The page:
Martin Pollack must be a very nice man. But nice men can’t write good books, especially about Nazism. To write a good book you must be prepared to lose everything – family, friends, even yourself – for the sake of your readers. The Dead Man in the Bunker sacrifices its readers for Pollack’s family instead. It doesn’t discover his father, as it promises, or anyone else either. It will tell us a few things we didn’t know about the historical background, for example what fertile ground for Hitler some of Austria was. But that’s about all.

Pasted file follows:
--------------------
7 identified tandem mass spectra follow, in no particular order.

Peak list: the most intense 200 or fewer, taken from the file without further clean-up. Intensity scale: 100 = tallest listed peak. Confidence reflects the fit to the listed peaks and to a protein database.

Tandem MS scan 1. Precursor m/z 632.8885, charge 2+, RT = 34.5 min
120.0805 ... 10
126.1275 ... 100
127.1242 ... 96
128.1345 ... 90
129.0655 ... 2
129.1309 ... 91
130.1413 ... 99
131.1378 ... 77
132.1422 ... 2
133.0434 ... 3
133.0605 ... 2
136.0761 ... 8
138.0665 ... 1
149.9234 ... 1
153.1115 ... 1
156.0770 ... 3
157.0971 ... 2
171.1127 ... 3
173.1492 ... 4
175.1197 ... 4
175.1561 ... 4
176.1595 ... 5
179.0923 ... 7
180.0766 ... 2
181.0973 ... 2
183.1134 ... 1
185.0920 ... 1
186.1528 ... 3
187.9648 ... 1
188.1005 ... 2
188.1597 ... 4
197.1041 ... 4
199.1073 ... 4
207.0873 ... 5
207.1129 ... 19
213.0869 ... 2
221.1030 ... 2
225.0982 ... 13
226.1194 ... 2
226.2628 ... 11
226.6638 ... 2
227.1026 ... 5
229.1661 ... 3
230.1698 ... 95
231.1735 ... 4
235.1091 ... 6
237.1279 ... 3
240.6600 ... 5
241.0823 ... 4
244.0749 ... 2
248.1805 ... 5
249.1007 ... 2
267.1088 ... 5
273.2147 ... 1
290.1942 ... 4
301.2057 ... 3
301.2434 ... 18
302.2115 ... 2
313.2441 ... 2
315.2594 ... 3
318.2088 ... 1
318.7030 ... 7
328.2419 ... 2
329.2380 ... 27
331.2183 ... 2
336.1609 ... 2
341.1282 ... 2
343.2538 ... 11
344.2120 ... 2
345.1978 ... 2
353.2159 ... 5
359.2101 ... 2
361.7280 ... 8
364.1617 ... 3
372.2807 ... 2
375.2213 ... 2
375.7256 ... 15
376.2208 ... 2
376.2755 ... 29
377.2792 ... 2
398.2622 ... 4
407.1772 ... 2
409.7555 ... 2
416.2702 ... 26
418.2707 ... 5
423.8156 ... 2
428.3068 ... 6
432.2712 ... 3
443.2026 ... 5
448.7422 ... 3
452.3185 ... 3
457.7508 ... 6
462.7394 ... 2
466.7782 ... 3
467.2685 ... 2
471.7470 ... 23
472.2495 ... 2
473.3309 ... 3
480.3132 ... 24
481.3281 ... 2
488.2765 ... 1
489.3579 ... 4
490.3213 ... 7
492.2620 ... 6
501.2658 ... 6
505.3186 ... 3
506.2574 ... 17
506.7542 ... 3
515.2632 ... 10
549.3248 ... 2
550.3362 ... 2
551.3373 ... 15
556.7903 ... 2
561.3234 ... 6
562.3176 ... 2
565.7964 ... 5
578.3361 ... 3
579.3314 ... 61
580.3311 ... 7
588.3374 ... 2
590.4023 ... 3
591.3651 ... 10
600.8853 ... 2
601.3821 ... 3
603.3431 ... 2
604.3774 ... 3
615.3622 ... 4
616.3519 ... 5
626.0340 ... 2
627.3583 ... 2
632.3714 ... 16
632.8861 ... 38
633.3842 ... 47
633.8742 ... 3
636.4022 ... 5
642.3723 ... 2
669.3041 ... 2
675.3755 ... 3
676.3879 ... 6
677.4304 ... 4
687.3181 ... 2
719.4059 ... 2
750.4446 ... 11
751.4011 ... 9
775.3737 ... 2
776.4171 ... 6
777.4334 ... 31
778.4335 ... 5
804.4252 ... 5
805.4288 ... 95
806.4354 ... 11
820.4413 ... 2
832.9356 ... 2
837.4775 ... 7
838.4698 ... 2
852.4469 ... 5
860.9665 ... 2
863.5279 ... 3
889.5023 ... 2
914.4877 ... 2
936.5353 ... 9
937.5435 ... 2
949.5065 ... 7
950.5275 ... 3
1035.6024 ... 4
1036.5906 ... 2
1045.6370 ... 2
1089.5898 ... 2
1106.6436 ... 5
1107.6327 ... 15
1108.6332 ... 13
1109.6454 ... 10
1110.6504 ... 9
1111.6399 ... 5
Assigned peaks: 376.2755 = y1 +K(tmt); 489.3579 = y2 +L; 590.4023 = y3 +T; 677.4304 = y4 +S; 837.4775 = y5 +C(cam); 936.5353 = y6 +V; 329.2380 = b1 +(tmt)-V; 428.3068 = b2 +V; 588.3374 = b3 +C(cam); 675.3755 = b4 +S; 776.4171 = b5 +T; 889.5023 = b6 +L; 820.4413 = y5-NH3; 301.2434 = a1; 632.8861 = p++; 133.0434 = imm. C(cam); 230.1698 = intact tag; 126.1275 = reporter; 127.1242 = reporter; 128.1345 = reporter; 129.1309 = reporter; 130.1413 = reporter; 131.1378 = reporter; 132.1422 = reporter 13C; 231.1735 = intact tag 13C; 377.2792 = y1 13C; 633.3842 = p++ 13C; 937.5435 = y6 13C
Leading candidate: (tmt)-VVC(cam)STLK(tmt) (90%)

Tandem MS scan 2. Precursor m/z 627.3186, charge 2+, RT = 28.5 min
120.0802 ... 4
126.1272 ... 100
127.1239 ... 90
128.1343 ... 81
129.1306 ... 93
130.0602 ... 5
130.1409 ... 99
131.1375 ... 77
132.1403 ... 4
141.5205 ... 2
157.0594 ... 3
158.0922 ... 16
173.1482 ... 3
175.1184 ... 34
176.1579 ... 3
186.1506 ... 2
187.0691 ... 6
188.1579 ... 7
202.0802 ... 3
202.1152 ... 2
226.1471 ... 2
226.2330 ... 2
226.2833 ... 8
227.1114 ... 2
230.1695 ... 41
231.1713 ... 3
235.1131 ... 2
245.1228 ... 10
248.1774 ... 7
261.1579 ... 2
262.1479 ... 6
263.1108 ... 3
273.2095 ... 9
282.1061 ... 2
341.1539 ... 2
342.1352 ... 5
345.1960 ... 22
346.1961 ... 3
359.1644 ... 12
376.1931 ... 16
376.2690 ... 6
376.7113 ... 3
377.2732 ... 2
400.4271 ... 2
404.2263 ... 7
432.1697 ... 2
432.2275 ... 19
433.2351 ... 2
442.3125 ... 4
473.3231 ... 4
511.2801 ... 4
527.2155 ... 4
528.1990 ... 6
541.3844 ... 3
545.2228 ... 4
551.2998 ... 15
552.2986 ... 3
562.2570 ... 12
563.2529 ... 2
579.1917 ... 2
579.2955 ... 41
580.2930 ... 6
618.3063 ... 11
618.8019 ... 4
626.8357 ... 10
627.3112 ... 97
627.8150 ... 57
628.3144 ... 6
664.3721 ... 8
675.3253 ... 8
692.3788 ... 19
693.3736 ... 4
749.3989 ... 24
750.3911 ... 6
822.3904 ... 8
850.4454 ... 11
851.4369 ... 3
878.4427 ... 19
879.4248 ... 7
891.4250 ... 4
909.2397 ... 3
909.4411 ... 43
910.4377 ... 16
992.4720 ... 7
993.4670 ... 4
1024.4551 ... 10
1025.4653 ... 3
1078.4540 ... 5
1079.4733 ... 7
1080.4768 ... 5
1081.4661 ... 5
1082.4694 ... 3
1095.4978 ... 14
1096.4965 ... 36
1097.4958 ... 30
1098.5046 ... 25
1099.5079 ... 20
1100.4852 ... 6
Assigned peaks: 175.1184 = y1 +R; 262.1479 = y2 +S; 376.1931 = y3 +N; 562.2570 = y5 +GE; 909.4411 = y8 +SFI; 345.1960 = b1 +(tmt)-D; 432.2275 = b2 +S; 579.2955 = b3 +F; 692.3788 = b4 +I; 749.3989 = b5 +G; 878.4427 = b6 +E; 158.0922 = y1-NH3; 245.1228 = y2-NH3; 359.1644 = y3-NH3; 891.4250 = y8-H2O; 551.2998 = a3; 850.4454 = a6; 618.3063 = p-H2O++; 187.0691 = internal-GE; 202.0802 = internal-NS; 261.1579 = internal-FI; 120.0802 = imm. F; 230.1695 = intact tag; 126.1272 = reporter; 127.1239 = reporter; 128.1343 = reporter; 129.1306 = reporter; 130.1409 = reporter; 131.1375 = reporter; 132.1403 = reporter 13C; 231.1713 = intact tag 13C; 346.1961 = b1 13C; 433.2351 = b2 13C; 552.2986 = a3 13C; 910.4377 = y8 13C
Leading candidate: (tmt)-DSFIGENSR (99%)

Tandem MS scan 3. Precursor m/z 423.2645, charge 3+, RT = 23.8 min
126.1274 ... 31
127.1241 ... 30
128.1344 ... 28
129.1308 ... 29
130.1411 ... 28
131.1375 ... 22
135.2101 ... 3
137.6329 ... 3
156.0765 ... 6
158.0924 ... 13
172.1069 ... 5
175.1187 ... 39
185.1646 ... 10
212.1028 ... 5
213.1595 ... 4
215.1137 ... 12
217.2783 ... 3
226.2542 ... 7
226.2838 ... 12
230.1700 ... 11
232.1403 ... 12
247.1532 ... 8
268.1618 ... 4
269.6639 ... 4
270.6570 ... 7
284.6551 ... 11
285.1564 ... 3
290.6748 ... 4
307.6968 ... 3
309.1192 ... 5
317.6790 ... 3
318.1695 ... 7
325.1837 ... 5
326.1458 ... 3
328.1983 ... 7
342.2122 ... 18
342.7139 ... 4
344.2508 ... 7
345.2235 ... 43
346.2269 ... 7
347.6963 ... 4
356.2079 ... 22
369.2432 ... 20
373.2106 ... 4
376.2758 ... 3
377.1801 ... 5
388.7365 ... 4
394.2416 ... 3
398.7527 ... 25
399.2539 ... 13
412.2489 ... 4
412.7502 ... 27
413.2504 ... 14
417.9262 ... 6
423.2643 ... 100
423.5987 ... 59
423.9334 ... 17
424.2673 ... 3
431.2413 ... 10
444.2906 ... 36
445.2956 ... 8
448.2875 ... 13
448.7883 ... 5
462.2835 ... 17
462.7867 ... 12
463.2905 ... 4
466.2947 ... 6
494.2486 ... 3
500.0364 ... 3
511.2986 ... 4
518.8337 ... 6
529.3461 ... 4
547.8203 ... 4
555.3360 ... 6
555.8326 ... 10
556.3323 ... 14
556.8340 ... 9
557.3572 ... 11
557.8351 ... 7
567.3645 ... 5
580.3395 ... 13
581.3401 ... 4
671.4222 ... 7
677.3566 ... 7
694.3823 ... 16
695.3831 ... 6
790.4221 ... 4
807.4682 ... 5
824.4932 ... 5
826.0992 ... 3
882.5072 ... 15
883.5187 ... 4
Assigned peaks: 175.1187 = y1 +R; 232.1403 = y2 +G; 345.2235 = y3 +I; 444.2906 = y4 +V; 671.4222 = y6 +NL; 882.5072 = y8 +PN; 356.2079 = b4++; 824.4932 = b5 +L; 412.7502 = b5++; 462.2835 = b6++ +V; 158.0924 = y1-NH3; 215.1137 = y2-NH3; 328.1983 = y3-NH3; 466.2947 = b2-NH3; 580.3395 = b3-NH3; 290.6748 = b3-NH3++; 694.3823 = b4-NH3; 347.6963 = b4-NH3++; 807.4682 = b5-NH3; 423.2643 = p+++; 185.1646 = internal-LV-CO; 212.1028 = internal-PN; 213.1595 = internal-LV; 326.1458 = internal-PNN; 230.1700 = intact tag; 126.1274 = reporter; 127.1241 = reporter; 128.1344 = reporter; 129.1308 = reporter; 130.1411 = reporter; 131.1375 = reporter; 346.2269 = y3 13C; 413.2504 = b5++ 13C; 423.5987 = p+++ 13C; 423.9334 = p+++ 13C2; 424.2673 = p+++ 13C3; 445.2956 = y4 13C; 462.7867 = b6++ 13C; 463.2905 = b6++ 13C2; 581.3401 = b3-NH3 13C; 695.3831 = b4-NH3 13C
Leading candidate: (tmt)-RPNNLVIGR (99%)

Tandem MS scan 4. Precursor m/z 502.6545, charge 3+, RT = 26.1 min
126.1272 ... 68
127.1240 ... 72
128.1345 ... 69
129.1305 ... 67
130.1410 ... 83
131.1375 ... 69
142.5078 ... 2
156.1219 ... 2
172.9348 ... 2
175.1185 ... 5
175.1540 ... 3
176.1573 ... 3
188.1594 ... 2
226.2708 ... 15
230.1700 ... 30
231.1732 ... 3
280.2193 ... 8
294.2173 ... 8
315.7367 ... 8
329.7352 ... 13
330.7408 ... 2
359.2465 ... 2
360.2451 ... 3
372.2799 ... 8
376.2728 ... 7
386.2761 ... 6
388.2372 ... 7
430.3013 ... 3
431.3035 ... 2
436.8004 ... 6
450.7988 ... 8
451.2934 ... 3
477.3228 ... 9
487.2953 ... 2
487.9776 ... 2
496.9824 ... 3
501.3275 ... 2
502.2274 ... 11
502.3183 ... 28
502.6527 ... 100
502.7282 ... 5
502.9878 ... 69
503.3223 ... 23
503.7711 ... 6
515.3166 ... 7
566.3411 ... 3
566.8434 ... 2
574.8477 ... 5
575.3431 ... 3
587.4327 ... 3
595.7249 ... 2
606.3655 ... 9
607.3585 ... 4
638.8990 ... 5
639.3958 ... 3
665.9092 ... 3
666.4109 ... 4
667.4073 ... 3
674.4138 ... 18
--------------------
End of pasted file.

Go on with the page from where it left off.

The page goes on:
Pollack’s paternal family were fierce pan-German nationalists, anti-democratic, anti-Slav and anti-Semitic for generations. His father belonged to Austria’s own fascist movement in the 1920s, then joined the Nazi party in 1931 and the SS in 1932 – ie, in their infancy – and the Gestapo and the SD (the Sicherheitsdienst,